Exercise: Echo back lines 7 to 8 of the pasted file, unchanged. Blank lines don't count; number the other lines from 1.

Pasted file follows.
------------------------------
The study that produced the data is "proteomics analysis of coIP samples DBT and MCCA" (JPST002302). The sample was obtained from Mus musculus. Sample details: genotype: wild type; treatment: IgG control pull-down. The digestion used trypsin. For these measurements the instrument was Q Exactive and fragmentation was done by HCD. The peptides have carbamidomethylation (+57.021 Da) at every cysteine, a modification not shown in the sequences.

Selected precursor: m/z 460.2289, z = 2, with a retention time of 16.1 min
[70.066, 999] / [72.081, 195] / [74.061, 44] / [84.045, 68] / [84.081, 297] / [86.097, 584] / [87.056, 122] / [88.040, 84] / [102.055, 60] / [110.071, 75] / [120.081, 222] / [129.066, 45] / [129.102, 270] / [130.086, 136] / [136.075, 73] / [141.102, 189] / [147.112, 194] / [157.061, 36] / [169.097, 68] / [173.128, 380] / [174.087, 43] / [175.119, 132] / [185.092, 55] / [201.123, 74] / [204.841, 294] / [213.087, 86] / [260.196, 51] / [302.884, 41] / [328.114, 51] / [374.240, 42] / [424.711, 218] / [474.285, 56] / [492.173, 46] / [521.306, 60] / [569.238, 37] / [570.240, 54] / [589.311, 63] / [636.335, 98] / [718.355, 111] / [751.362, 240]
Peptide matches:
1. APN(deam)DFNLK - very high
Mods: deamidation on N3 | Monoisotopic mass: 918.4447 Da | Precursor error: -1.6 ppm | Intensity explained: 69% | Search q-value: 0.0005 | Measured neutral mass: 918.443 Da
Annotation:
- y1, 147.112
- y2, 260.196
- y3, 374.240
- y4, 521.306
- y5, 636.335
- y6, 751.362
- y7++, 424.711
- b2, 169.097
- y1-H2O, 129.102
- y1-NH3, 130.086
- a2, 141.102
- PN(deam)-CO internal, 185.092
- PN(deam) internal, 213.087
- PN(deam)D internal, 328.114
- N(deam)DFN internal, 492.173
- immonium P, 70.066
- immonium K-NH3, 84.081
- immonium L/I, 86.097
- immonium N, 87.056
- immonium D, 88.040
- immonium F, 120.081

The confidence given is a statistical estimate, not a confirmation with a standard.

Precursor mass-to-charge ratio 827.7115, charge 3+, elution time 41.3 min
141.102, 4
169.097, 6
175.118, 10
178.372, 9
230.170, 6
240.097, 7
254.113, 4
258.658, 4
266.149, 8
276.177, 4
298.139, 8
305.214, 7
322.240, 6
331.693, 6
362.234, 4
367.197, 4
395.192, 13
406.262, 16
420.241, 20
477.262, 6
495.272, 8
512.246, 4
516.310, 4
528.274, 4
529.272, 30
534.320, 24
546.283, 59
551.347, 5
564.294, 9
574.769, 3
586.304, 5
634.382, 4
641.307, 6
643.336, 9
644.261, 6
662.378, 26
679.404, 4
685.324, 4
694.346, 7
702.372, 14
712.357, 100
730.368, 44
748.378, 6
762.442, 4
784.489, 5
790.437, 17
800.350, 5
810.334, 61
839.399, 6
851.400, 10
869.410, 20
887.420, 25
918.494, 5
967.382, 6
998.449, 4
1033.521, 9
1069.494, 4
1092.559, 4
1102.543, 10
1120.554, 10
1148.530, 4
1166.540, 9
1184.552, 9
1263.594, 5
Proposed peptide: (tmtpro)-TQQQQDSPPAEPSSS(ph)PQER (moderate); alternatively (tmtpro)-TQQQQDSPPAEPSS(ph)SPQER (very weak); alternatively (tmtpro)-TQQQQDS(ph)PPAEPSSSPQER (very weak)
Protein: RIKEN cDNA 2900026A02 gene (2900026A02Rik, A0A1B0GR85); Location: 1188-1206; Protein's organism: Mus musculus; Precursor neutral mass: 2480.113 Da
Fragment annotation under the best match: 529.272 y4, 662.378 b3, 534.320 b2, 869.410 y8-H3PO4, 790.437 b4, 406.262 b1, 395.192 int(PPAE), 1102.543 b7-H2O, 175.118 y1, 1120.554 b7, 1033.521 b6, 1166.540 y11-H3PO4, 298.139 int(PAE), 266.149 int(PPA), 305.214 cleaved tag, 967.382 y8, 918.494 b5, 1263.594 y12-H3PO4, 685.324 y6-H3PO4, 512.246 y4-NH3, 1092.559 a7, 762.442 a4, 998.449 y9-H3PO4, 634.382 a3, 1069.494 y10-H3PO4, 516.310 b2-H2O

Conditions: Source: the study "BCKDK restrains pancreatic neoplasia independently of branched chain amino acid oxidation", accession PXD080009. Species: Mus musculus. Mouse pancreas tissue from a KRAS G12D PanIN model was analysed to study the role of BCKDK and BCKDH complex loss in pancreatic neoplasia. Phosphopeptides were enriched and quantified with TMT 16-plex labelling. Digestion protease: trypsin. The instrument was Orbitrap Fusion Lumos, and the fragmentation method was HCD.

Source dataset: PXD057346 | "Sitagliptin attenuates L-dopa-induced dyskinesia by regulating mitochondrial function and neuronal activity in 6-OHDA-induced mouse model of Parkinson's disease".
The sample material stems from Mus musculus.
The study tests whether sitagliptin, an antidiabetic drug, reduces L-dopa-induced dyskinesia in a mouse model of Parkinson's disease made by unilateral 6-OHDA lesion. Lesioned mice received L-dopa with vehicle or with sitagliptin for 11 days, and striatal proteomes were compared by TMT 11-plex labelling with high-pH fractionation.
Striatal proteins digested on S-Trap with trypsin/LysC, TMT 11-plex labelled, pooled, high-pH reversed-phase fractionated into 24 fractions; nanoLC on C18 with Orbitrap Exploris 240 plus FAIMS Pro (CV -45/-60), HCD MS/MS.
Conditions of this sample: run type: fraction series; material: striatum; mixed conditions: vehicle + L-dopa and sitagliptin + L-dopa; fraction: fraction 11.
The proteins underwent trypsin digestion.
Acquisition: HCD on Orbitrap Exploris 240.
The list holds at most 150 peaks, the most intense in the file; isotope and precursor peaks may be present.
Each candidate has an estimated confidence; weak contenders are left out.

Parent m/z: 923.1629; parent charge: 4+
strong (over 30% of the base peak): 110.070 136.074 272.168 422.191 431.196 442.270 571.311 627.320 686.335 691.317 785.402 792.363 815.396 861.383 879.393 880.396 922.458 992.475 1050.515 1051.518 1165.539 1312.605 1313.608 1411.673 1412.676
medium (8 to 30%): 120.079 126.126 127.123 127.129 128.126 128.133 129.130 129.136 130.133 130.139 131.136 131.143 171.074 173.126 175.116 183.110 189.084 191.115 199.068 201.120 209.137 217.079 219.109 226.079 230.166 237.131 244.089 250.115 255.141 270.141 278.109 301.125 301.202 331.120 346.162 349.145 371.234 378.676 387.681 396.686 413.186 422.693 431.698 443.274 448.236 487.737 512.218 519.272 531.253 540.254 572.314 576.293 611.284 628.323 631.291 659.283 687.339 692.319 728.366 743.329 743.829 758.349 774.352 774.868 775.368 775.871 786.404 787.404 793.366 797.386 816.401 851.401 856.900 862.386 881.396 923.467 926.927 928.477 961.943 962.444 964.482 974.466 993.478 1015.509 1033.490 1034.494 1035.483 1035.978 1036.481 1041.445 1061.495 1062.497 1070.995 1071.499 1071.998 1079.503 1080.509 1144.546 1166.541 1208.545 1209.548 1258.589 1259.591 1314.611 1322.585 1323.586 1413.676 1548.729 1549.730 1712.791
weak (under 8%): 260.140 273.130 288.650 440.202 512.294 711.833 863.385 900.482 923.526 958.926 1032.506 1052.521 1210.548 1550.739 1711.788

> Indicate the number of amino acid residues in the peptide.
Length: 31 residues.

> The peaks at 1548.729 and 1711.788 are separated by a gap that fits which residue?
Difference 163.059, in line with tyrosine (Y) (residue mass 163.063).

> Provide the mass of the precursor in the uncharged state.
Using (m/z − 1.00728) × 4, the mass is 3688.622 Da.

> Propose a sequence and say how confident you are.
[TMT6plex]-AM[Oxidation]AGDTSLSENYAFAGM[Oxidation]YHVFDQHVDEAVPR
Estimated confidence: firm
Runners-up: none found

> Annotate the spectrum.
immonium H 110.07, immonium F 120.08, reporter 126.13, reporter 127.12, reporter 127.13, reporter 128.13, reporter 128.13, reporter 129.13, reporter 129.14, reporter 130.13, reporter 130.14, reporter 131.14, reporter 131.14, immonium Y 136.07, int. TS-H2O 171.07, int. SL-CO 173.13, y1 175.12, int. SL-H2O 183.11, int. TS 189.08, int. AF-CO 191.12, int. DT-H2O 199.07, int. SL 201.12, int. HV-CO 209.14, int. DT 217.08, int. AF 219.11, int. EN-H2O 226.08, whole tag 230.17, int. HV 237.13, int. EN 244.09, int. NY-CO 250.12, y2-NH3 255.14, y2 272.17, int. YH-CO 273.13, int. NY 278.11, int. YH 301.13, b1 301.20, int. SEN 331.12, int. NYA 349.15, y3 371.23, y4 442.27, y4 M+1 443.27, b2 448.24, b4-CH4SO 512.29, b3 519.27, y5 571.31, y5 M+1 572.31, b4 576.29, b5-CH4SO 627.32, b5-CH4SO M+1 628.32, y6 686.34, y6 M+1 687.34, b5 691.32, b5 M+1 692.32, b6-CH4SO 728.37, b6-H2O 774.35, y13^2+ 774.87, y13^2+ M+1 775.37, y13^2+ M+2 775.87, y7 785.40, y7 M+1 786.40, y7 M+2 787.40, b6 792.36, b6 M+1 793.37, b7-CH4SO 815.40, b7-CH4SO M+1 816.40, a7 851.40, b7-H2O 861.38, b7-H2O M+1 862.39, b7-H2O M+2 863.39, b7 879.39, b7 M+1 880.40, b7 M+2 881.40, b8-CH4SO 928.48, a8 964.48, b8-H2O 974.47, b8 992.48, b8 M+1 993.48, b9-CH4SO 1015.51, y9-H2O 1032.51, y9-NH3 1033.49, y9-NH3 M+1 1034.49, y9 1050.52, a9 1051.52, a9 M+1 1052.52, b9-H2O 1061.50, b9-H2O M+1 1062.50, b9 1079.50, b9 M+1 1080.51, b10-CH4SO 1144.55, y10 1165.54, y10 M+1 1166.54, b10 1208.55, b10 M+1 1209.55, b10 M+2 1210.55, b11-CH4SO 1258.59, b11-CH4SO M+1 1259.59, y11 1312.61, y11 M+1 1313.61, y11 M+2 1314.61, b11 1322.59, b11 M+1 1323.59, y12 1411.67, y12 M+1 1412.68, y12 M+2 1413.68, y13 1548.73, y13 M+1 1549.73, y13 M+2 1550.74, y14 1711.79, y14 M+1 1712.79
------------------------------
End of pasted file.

Annotation:
- y1, 147.112